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Did you know that approximately 3.3 million people suffer from some sort of anxiety disorder? Did you know that most of those people keep it to themselves? I was one of those people. I was ashamed. I felt broken. I made excuses for why I couldn’t do things. I didn’t leave my house. I didn’t want people to think less of me. I pretended everything was ok. And then, one day, I decided I had enough. I wrote about my anxiety and was shocked to hear how many of my friends and family suffer with similar debilitating anxiety disorders. It was a step that set me free and since then, I’ve been working hard to overcome anxiety. For those of you that are suffering in silence, know that you can overcome it too. Here are some tricks that have helped me in overcoming anxiety.
After hitting rock bottom, I decided it was time to speak to a professional. Of everything we spoke about during our visits, the thing that was most reassuring to me, was hearing that I wasn’t crazy. Knowing that many people go through similar experiences was sad, but comforting. My therapist worked with me to try to find the root of the anxiety. She gave me various “homework assignments” to learn to cope and work toward being able to calm myself down if I was about to have a panic attack. It became a weekly visit I looked forward to. I was able to talk things out, get recommendations and find ways to accept what was happening to me.
Everyone I spoke with and all of the research I did, always led back to breathing exercises and meditation. At first, I was extremely skeptical. While I was trying to “breathe through it”, I was telling myself it wasn’t working, ultimately sabotaging myself. And because I was not really focused on what I was supposed to be doing, it didn’t work. When I finally gave in, and really let go to the fact that these breathing exercises were calming me down, they started to work. I found that at the height of my panic attacks, I could breathe my fears away. Now, as soon as I feel the panic coming on, I inhale slowly, counting to 5, hold it for 10 seconds and then releasing, slowly. After a few times, I feel my anxiety level decrease drastically.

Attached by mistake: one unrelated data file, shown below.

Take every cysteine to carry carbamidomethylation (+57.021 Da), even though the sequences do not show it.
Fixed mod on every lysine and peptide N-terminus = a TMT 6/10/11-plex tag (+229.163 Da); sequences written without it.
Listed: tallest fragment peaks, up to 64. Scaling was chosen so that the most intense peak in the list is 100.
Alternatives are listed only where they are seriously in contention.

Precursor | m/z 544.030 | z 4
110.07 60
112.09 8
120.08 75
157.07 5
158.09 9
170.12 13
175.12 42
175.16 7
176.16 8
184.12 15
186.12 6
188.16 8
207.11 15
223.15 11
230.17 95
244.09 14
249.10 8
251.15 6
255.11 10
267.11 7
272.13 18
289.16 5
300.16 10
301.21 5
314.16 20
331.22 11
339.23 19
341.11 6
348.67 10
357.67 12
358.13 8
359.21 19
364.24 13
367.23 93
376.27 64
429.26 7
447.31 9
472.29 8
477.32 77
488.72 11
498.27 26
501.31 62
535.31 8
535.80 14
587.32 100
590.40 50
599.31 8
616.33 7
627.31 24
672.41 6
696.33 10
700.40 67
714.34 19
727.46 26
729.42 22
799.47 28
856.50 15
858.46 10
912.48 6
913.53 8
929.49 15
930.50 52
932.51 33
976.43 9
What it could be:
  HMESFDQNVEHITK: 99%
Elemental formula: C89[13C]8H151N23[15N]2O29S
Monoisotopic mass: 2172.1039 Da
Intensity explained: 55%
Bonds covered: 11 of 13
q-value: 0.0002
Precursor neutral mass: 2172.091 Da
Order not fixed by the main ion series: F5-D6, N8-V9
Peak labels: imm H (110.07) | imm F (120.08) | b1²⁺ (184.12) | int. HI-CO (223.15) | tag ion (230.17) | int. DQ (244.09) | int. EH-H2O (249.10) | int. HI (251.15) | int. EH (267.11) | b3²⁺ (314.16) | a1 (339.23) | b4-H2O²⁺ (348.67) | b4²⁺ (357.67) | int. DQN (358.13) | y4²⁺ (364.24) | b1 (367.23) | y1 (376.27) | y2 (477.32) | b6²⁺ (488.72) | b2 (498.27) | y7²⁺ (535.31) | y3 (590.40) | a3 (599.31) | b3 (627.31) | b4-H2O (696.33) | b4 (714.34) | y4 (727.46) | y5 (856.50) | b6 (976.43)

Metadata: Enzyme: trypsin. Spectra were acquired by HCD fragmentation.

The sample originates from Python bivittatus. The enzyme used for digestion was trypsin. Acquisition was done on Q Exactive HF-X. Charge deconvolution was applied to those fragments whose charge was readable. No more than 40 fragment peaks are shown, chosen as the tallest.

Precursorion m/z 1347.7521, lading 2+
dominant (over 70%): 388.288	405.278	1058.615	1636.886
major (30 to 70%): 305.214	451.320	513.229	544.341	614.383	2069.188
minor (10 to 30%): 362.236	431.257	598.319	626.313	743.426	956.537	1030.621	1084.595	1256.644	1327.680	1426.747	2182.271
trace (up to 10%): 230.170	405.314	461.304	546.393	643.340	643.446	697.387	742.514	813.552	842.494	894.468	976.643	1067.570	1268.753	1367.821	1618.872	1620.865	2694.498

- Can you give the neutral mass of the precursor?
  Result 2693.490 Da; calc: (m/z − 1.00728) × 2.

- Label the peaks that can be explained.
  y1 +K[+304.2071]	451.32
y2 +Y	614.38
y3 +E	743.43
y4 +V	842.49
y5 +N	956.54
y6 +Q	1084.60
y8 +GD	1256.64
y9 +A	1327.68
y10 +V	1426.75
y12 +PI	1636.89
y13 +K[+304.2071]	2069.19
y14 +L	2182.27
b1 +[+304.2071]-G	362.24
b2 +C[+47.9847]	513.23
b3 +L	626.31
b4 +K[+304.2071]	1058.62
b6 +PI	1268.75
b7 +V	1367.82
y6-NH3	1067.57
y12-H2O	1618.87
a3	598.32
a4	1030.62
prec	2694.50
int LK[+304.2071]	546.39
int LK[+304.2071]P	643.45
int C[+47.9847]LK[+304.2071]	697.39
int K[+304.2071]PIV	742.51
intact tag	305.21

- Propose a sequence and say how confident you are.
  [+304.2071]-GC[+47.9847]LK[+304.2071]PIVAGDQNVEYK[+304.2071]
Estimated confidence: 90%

Distraction is key! If I’m not thinking about it, anxiety can’t happen. The majority of my panic attacks were brought on by my constant “what ifs” in my head. Even before I left my home, I was thinking about all of the bad things that could happen to me. I was thinking about how far I would be from my safe place, how long it would take to get back… I was ultimately bringing on my own panic attack by worrying about things that were out of my control. I found that if I was busy in some way, whether it be singing, on my phone or talking to my husband or kids, I wasn’t able to give myself the opportunity to worry and I was ok. Photography has been a huge distraction for me. When we are out of the house, traveling or on a local adventure, I am so focused on capturing the moment with my camera, that I forget to worry about “what ifs”. Finding a hobby I love has been a blessing.